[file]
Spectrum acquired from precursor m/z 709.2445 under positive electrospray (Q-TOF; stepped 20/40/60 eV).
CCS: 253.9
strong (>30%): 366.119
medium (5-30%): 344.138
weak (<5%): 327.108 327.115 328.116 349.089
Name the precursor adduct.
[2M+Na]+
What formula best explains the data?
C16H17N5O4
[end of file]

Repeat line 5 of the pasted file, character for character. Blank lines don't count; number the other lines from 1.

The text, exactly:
weak (<5%): 327.108 327.115 328.116 349.089